A few years ago, several top climate researchers joined forces to launch a data-intensive economics research project that promised the most careful estimates yet of how much damage warming may bring and what it implies for the cost of climate change.
Today, Climate Impact Lab published its first major results, related to how rising incomes can help blunt killer heat in a warming world. The top-line conclusion: Rich nations may have resources available to try and adjust to life under higher temperatures. People in poor, already hot nations are more likely to have to pay with their lives.
The study, a National Bureau of Economic Research working paper, is part of an even longer enterprise.
Typically, when governments search for what’s called the “social cost of carbon,” they estimate an economy-wide, complete number. Over the years, these approaches have been criticized, in part because the damages are overly generalized and not rooted in vast amounts of local and national data aggregated into a global picture.
So Climate Impact Lab has broken that enormous challenge into several incrementally smaller ones. They are going sector by sector across the global economy, determining first how climate change will impact death from heat-related causes, before moving on to energy, agriculture, labor productivity, coastal infrastructure, and manufacturing.
The first problem they encountered was instructive: a lack of data. They couldn't project heat mortality statistics for almost half the world, because nations don’t or are unable to collect them. They got around that by scientifically establishing a relationship between heat and death for 41 countries representing 55% of the world’s population, and then statistically extrapolating to provide estimates to the rest of humanity. That left them with a worldwide picture of heat mortality.
Such a feat in itself would have been interesting, but it was just the opening salvo in an enterprise several times more massive that concludes with some sobering news. Climate change is going to be an order of magnitude more expensive than the authors previously thought.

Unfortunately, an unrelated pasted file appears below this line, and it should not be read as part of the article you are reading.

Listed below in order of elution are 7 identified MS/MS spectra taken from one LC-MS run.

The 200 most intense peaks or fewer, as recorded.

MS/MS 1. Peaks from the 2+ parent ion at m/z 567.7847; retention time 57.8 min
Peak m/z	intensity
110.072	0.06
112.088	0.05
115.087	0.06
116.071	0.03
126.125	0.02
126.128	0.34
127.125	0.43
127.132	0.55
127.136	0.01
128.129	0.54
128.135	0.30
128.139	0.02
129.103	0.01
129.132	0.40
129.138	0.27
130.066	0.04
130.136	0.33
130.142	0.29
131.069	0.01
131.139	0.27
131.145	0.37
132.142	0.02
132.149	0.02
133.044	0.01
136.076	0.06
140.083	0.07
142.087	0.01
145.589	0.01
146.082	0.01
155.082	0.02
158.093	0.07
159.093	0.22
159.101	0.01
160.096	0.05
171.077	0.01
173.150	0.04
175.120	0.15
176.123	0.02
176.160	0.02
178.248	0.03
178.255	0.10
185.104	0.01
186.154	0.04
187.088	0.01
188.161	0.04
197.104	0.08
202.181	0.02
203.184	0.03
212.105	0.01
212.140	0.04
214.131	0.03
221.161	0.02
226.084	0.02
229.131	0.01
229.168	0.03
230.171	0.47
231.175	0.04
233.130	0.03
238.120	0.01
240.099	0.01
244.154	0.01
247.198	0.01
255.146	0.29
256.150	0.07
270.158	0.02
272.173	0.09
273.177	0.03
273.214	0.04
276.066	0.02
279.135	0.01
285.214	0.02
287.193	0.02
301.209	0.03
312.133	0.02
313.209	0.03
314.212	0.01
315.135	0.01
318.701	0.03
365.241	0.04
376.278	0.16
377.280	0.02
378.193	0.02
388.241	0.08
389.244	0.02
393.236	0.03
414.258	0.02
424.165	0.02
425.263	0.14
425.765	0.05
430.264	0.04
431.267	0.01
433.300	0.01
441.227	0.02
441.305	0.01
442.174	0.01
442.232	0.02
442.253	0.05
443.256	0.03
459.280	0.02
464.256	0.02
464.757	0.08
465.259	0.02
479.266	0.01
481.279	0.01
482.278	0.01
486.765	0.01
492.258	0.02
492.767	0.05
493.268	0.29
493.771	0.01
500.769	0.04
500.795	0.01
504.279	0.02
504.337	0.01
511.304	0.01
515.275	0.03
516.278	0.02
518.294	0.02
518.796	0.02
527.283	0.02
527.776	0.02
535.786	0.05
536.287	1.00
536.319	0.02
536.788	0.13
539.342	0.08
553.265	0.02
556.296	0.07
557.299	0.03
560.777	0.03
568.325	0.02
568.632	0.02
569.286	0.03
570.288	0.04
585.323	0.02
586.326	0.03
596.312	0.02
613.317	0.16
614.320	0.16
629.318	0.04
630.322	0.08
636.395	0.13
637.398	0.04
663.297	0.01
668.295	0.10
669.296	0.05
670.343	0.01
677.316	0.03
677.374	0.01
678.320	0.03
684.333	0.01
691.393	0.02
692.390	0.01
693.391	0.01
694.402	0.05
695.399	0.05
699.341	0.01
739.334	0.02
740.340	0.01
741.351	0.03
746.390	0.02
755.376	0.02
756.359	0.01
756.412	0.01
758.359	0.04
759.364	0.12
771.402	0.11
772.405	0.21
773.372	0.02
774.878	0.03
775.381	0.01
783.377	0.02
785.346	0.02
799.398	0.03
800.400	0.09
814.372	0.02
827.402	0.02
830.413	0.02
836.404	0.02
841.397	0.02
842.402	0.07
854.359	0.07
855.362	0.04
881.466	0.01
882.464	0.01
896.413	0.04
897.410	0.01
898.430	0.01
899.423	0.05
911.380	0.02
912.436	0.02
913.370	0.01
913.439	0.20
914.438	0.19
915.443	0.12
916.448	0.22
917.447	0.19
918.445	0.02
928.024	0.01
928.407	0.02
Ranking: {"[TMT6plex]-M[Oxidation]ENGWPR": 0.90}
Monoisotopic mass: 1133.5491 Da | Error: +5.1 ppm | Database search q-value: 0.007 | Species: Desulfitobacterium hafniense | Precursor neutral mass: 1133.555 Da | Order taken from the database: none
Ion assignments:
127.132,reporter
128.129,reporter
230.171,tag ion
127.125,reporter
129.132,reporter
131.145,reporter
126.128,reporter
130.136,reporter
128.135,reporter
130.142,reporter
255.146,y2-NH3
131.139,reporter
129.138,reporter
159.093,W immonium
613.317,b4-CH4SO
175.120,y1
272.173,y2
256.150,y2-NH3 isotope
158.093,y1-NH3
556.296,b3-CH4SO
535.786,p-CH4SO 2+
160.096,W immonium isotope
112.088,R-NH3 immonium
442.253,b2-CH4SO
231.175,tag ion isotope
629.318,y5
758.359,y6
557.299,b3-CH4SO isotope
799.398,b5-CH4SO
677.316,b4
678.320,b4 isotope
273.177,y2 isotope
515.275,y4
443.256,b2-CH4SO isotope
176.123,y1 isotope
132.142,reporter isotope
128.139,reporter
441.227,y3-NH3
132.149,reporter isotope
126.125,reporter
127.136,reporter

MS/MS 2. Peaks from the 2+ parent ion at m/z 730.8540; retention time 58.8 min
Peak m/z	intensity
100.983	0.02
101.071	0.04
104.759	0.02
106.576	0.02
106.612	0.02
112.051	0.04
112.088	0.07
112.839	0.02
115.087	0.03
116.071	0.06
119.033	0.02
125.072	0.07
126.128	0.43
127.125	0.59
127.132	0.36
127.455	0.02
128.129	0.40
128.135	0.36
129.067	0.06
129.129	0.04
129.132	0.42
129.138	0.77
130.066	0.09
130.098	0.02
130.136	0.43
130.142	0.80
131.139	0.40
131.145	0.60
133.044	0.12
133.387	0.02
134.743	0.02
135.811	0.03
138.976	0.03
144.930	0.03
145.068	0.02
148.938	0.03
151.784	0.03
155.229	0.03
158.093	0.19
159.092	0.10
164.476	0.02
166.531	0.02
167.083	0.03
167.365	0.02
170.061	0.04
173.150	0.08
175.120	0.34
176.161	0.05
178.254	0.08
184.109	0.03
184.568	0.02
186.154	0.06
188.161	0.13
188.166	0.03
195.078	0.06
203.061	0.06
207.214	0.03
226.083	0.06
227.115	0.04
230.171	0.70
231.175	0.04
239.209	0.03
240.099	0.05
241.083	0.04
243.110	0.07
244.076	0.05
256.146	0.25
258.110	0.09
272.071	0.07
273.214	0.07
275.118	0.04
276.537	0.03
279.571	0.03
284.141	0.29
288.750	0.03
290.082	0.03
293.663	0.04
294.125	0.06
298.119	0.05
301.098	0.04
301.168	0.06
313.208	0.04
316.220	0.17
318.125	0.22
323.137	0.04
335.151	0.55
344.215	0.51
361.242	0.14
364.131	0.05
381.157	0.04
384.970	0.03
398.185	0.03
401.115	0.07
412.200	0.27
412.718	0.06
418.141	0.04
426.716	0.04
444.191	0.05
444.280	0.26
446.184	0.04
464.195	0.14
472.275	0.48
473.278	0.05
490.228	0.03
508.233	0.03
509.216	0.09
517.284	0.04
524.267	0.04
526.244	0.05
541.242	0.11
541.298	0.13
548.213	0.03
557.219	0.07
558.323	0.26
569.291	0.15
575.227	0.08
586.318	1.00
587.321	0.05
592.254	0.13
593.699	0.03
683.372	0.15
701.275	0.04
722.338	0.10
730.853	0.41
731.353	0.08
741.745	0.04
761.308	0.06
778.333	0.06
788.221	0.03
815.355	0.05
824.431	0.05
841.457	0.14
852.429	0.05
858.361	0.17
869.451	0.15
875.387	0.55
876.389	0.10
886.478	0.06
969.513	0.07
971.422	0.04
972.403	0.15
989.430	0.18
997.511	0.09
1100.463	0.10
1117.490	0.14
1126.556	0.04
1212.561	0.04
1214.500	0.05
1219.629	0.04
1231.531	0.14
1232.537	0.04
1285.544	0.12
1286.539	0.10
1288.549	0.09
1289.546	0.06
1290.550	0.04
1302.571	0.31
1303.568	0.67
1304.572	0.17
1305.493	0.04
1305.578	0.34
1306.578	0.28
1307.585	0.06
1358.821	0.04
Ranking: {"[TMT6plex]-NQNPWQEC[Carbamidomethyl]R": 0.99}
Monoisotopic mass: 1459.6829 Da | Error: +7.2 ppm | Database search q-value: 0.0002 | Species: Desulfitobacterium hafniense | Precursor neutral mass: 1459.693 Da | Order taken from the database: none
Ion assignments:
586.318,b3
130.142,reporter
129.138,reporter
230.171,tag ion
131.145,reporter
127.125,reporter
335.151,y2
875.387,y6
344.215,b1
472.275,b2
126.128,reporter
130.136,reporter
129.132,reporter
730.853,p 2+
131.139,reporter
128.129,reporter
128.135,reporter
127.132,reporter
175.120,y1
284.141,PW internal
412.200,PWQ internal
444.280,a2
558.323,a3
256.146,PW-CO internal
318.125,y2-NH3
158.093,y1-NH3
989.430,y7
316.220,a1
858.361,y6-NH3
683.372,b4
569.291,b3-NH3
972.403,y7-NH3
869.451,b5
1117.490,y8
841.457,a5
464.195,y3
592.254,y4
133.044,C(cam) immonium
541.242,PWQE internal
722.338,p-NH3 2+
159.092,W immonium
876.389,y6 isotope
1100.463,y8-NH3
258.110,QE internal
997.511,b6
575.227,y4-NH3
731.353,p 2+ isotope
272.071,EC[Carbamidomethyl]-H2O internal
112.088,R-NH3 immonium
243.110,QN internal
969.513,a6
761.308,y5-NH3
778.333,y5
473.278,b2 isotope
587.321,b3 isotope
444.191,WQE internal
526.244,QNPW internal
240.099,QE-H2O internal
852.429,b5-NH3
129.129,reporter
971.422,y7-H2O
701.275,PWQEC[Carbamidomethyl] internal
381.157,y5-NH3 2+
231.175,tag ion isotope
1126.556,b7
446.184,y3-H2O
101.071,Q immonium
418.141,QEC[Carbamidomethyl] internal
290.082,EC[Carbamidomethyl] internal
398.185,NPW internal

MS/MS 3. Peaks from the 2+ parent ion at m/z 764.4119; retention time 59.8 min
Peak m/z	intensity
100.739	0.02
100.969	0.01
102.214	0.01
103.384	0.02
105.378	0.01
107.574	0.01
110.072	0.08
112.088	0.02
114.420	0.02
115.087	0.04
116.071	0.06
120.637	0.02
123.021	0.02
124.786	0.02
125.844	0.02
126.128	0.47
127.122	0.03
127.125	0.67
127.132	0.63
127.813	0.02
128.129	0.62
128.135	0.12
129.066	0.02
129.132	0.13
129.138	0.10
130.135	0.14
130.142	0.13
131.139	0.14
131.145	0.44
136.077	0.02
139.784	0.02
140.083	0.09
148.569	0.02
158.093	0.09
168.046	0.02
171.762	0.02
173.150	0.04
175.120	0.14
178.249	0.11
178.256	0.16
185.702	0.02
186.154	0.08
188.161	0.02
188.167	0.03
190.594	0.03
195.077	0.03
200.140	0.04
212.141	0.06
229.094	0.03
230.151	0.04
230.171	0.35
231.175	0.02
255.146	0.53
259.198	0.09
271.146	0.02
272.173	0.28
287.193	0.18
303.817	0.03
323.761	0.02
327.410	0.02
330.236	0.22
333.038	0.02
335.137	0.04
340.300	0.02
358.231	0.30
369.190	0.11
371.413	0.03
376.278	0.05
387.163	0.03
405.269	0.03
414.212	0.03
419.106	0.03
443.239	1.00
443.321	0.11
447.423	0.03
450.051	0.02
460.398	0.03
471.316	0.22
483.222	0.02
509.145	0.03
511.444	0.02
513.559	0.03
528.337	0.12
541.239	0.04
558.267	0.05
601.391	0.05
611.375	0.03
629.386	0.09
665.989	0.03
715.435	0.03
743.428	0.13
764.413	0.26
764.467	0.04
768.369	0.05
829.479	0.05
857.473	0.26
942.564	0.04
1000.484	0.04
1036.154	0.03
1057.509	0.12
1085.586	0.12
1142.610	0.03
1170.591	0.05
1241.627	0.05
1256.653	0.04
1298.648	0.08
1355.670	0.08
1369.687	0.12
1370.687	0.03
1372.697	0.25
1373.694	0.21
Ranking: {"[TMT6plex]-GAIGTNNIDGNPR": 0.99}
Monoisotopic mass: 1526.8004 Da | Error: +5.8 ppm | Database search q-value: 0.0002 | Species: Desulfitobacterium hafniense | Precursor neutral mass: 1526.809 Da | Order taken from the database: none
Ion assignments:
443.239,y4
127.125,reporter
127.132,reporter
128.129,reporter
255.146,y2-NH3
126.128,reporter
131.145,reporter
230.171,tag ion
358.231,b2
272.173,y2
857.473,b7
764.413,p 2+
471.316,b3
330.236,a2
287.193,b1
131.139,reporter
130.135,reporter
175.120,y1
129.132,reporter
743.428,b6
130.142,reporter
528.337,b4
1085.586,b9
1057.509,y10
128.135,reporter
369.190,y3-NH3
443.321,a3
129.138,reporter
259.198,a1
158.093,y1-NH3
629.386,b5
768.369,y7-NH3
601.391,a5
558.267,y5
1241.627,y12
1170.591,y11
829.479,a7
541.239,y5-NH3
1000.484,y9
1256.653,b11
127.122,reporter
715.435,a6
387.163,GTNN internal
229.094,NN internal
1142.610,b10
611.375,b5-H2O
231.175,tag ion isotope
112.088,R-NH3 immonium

Consider this: The all-in cost estimate of a ton of CO₂, using Obama-era calculations, is $50, an approach that has been tested in courts. The new work suggests the price from heat mortality alone — not including hits to agriculture, manufacturing, energy, coasts, and more — reaches almost $38, in a high-emissions future. That means the new all-in cost estimate of a ton of CO₂ may be several times higher than that. It’s not incalculably high. They just haven’t calculated it yet.
How to calculate the social cost of carbon has long provoked debates because of the many difficult choices behind it. Some of the key questions include:
- How much damage will climate change cause? This used to be a coarse assumption. Climate Impact Lab has built its estimates up from basic science and economics to be able to estimate damages (from heat alone, in the new study) with more precision than ever.
- What are future generations worth to us, today, in dollars? The “discount rate” that economists choose can steer the carbon price up or down dramatically. The new paper bases its rates on previous research and on the rates of 10-year Treasury Inflation-Indexed Securities.
- How high will CO₂ climb? The work uses standardized emission projections, one higher than is likely and one lower than is likely. (More nuanced counterparts are on their way.)
In recent years, some economists have asked if a massive exercise that evolved out of the U.S. federal rule-making process is even necessary for global and national climate policy making.
Noah Kaufman, a research scholar at Columbia’s Center on Global Energy Policy, said he thought the way Climate Impact Lab built its global estimates from real-world heat and economic data was impressive. He said that in general social-cost of carbon estimates — “the most difficult question in the world” — requires too many assumptions to extrapolate over a century. Policy officials have, rightly so, he said, spent more time in recent years talking about other things, such as the 1.5°C temperature limit enshrined in the Paris Agreement, or ambitions to zero-out emissions by mid-century.
“This is an issue where policy makers are ahead of economists,” he said.
The Trump administration kept the legal framework requiring the social-cost of carbon, and changed some key assumptions. This led to an economy-wide all-in price of between $1 and $7 a ton. This approach was recently described by the U.S. Government Accountability Office as not taking into account scientists’ recommendations. Resource economists have questioned its key assumptions, too.
The social cost of carbon, despite its wonkiness, is nonetheless a useful anchor for policy makers when considering climate risks as they explore solutions. Without the data and analysis, climate talk is cheap.
“Everybody understands there are damages associated with climate change, and that can be brought up in policy debate,” said Michael Greenstone, a University of Chicago economist and a Climate Impact Lab co-director and co-founder. “But it tends to get run over unless there is some empirical foundation.”
Eric Roston writes the Climate Report newsletter about the impact of global warming.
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